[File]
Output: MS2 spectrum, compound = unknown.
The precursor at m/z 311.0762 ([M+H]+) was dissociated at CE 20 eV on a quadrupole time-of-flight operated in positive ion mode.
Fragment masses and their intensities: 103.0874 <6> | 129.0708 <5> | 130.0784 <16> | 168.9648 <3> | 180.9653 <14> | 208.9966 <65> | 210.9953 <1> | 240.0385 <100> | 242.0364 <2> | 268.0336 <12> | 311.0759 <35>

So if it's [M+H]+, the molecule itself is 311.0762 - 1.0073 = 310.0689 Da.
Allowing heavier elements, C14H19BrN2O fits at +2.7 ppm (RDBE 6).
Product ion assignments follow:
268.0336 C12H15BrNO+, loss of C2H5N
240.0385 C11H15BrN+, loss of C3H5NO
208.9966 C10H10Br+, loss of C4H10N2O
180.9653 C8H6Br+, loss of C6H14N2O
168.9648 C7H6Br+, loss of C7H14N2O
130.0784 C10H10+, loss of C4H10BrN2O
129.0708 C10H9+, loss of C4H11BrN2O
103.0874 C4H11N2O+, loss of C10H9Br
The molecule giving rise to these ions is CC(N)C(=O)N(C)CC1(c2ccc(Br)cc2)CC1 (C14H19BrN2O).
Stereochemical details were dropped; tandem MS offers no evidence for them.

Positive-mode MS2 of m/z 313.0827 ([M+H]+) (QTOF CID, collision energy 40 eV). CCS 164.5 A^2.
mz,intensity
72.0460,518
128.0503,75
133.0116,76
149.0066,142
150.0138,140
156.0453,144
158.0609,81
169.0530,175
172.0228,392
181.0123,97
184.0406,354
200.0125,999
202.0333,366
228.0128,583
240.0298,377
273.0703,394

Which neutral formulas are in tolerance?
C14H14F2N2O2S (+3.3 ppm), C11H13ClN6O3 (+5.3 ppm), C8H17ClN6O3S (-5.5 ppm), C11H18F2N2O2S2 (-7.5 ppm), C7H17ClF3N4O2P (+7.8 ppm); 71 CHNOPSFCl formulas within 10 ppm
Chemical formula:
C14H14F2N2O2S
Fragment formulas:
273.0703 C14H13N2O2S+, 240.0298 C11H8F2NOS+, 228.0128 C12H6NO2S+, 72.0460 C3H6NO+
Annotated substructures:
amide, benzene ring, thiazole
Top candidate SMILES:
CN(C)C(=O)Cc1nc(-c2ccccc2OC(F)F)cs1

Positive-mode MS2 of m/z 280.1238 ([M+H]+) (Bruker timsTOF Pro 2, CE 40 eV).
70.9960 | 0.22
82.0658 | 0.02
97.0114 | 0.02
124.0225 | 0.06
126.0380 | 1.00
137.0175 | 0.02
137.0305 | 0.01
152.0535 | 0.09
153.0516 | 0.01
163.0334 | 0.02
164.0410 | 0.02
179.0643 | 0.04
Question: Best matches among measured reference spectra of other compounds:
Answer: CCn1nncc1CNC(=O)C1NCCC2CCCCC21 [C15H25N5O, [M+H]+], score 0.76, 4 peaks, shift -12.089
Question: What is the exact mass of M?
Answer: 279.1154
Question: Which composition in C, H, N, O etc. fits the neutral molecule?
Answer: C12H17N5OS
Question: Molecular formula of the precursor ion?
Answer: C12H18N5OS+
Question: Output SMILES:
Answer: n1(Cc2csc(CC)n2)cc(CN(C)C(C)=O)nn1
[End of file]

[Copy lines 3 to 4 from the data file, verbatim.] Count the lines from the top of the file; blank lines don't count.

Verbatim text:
Fragment masses and their intensities: 103.0874 <6> | 129.0708 <5> | 130.0784 <16> | 168.9648 <3> | 180.9653 <14> | 208.9966 <65> | 210.9953 <1> | 240.0385 <100> | 242.0364 <2> | 268.0336 <12> | 311.0759 <35>

So if it's [M+H]+, the molecule itself is 311.0762 - 1.0073 = 310.0689 Da.